Plagiarism and Business Plans: A Growing Challenge for Entrepreneurship Education?

By Lahm, Robert J., Jr. | Journal of Entrepreneurship Education, January 1, 2007 | Go to article overview

Plagiarism and Business Plans: A Growing Challenge for Entrepreneurship Education?


Lahm, Robert J., Jr., Journal of Entrepreneurship Education


ABSTRACT

Entrepreneurship students in numerous academic programs face a unique and arguably difficult assignment: that of creating a business plan. Unfortunately, some students purposely cheat, and others lack sufficient competencies in research and writing, such that they violate academic integrity policies. While plagiarism has been a hot topic in recent media coverage, and in education at large, there is scant research in existence to date that addresses plagiarism specifically as it relates to business plans and entrepreneurship courses. Numerous researchers have observed an overall increase in various forms of academic dishonesty as well as shifting attitudes among students. This paper discusses business plan plagiarism cases and methods by which they were detected and prosecuted through the Judicial Affairs offices at one institution. The author also provides a possible impetus and suggestions for future research as it pertains to a growing challenge for the academic (and practical community).

PLAGIARISM: JUST HOW BAD IS IT?

As a Harvard undergraduate student sat across from her in an interview on the Today show, a "skeptical" Katie Couric asked probing questions about the plagiarism allegations that had been lodged against the student (Finkelstein, 2006). According to Publishers Weekly and other sources, the student had reportedly received a $500,000 advance for her book deal (while she was still in high school) from publisher Little, Brown & Company (Deahl & Milliot, 2006; Finkelstein, 2006). Meanwhile, the publisher of books from which the student was alleged to have plagiarized, Crown Publishing Group, identified over 40 instances where text passages bore questionable similarities (Finkelstein, 2006).

The creator of the site, PlagiarismToday.com related his reason for becoming involved in an aggressive effort to track down and eliminate (primarily) Internet-based plagiarism by declaring: "I never wanted to be a plagiarism fighter, much less a plagiarism expert. That role was forced upon me approximately four years ago when I discovered that nearly six years worth of my poetry and literature" had been stolen (Bailey, 2006). The discovery of the theft occurred when someone asked if the author's work was on more than one site; it was subsequently determined that the individual who had reproduced this author's work had done so by creating a mirror site, using a different name. Individuals who write articles online and post them to article sites also complain about theft (Article Plagiarism, 2006).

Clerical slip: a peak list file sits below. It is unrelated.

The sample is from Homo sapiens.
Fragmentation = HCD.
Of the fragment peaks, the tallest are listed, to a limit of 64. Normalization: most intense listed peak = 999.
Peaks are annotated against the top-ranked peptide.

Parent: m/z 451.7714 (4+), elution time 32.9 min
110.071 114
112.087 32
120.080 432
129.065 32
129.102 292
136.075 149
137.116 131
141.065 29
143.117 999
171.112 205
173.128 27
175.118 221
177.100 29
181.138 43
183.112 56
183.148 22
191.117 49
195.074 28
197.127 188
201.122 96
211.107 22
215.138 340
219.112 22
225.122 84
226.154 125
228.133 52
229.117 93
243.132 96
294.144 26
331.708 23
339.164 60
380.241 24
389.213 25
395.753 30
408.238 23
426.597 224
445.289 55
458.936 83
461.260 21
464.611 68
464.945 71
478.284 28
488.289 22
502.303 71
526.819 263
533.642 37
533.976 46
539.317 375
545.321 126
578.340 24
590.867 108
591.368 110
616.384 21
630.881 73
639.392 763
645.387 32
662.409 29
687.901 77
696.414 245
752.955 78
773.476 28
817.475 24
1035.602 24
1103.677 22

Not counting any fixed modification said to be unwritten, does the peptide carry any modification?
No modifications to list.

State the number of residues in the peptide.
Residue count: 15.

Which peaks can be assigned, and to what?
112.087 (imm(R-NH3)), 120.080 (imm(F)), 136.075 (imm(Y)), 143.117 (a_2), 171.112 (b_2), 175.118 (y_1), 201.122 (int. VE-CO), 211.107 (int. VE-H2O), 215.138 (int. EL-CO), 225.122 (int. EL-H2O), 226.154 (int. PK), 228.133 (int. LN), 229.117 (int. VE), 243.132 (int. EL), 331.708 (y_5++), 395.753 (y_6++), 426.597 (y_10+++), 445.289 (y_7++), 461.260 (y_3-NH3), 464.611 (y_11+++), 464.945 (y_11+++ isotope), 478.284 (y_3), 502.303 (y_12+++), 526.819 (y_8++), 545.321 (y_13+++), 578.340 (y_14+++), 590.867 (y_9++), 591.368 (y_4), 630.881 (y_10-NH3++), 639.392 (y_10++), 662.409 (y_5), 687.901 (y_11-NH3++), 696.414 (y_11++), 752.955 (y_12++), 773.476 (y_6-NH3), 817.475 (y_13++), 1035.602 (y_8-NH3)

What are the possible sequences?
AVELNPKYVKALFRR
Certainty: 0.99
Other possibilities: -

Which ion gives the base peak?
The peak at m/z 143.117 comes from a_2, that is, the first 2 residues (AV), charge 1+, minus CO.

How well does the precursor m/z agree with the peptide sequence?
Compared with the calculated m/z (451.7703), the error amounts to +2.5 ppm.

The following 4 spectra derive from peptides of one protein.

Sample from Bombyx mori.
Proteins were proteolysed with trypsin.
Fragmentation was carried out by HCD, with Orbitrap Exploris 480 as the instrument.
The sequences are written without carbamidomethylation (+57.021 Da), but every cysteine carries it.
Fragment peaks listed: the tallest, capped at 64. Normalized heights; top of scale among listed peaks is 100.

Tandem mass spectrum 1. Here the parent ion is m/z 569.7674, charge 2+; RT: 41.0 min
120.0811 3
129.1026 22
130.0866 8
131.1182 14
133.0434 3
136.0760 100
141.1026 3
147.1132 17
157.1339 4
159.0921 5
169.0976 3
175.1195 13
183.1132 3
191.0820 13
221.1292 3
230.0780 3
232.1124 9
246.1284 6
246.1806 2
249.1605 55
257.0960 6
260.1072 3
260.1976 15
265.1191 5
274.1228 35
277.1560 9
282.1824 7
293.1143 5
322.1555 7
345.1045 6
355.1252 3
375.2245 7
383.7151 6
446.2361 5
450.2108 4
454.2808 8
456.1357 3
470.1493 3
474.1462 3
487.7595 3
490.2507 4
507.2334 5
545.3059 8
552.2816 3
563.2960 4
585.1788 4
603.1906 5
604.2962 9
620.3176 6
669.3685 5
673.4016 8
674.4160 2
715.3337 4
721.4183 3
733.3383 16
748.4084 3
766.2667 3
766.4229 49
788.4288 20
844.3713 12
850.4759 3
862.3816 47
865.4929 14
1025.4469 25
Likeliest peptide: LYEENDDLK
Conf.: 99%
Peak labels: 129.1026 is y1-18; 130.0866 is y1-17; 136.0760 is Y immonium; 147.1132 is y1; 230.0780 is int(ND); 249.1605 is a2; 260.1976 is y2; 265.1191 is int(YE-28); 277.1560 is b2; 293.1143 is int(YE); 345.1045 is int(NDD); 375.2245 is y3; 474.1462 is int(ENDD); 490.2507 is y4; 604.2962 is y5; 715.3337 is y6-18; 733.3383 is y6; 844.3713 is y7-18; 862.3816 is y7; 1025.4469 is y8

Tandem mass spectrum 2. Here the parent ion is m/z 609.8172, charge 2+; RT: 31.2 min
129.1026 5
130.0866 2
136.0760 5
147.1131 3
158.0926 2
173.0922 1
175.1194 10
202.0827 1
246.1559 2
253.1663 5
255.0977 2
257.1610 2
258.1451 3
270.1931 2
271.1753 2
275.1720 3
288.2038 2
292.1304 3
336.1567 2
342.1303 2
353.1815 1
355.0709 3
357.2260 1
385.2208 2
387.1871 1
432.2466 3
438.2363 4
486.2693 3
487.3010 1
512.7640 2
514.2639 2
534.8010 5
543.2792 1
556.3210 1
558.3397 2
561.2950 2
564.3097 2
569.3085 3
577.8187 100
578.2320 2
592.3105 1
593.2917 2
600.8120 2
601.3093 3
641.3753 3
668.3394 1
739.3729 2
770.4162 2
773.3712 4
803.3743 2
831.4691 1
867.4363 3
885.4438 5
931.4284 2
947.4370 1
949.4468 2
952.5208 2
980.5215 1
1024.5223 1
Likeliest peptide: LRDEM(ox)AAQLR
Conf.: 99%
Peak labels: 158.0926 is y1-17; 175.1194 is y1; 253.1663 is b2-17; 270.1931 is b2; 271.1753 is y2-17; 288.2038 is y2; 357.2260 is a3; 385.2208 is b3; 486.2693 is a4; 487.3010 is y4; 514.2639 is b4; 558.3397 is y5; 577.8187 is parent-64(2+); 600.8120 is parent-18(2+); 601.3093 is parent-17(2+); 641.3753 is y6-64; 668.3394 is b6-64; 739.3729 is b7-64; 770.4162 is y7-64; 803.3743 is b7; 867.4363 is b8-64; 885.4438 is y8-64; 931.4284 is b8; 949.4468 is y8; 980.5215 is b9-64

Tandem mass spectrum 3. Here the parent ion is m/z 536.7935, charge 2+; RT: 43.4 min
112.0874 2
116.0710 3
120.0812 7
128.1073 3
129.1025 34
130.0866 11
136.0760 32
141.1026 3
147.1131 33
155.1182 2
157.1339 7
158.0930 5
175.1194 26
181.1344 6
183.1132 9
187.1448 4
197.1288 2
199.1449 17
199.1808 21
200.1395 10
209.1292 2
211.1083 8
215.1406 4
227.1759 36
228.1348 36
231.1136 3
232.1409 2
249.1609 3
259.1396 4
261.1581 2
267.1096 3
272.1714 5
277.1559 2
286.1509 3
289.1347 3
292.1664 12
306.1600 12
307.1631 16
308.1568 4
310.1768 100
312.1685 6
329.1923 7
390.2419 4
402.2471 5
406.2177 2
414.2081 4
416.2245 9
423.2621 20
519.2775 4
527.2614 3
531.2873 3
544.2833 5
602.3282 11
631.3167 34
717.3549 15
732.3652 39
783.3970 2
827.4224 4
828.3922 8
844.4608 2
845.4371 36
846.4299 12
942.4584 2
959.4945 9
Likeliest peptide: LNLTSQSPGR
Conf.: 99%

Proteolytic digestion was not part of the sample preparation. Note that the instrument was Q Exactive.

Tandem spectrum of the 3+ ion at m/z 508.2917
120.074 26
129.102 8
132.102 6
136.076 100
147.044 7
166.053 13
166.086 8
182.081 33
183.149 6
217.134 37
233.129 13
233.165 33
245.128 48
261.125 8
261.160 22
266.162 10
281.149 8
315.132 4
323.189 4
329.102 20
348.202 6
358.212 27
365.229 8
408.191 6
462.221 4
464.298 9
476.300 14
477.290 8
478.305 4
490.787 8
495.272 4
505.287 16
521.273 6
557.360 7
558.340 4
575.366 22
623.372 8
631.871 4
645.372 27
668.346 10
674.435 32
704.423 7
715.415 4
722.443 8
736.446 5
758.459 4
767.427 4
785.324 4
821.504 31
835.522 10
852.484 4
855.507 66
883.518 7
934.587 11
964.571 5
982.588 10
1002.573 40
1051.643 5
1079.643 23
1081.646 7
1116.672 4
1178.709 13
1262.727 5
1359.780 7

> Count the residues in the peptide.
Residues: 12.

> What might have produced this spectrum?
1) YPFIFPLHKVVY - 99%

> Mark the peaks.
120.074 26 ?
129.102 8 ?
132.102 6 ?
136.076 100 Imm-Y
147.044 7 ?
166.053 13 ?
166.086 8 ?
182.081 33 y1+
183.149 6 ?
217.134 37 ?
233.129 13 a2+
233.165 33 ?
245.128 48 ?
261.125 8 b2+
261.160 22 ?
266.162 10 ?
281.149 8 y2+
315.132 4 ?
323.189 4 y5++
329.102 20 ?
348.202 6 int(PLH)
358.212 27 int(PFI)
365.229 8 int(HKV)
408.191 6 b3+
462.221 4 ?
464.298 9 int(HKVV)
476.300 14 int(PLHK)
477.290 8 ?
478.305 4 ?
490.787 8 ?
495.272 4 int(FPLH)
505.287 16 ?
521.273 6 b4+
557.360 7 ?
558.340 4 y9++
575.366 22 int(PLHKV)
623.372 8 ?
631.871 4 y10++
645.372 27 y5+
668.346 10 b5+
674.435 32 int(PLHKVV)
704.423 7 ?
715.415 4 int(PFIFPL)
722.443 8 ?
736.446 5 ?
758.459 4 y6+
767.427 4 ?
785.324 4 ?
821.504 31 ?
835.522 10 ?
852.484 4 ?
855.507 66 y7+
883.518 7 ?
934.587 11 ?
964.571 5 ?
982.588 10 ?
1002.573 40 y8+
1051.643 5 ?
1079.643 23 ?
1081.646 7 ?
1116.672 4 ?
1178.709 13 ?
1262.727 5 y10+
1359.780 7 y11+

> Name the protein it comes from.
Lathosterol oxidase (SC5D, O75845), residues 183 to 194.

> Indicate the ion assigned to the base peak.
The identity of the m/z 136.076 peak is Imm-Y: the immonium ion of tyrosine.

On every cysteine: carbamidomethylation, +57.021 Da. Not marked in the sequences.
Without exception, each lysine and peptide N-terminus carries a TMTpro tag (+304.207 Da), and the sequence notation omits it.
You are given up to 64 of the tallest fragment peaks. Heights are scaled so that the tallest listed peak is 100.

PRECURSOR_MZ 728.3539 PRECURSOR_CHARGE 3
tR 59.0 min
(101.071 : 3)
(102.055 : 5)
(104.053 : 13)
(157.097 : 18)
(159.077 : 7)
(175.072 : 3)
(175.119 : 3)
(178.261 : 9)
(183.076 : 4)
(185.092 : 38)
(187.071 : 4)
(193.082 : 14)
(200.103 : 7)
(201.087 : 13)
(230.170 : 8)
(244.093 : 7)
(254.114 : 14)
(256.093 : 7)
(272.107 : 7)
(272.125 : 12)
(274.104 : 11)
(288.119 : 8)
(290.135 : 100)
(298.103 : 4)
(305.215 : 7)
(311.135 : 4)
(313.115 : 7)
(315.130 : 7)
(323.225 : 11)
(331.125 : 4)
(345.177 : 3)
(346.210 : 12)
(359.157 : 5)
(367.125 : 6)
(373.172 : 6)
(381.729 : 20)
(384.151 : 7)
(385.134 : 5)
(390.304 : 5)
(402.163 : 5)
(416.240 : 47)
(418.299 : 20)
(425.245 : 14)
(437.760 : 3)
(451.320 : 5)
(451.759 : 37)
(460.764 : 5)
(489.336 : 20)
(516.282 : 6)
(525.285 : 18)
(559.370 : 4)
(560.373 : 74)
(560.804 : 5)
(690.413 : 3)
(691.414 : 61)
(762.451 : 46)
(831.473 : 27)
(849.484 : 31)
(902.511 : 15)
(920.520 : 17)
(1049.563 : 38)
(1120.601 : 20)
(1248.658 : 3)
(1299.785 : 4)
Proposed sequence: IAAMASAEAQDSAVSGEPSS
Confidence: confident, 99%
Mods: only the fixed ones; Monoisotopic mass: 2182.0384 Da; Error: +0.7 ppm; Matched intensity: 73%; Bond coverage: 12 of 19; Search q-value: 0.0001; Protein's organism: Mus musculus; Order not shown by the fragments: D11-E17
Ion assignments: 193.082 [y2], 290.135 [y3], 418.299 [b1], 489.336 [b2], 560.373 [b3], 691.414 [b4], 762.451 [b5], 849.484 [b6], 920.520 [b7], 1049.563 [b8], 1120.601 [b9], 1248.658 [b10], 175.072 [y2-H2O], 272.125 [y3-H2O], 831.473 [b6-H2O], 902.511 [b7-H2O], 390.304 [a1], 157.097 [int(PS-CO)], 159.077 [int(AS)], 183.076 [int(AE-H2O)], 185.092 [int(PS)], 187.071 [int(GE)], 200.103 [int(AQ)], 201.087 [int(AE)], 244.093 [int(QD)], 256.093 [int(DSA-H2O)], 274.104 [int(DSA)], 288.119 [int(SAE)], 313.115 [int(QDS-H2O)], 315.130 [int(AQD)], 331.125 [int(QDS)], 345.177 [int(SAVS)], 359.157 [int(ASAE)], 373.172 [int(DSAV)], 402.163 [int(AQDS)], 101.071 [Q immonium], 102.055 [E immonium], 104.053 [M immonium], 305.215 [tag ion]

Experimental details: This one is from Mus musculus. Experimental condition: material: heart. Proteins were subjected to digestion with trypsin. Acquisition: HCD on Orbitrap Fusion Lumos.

NBC recently severed its ties with a freelance "producer who plagiarized passages from" the popular television series, 'The West Wing' (Freelance Producer, 2006). The discovery of this instance was the result of an audience member's email, which alerted the network to the plagiarized material. ABC News Primetime aired an investigative report suggesting "A Cheating Crisis in America's Schools" (A Cheating Crisis, 2006). After Wal-Mart heiress Paige Laurie was accused by her former college roommate of buying custom papers and other work (while they both attended the University of Southern California; the roommate's story was originally aired on ABC News' 20/20), The University of Missouri removed the 22-year-old's name from its new sports arena; Laurie's parents' donation provided the funding for that arena to be built (Isaacson, 2004).

Nitterhouse (2003) cited a series of previous studies which indicated several professional disciplines have reported plagiarism problems, including marketing, computer science, journalism, nursing, and science (p. 215). In the June 2006 issue of the Association for Computing Machinery's journal, Communications of the ACM, published a plagiarism policy statement based (in part) on the following rationale (Boisvert & Irwin, 2006):

Incidents of plagiarism are escalating in computer science and engineering. While plagiarism cases were very rare during ACM's first 40 years in the publishing business, several cases have been uncovered annually in recent years. …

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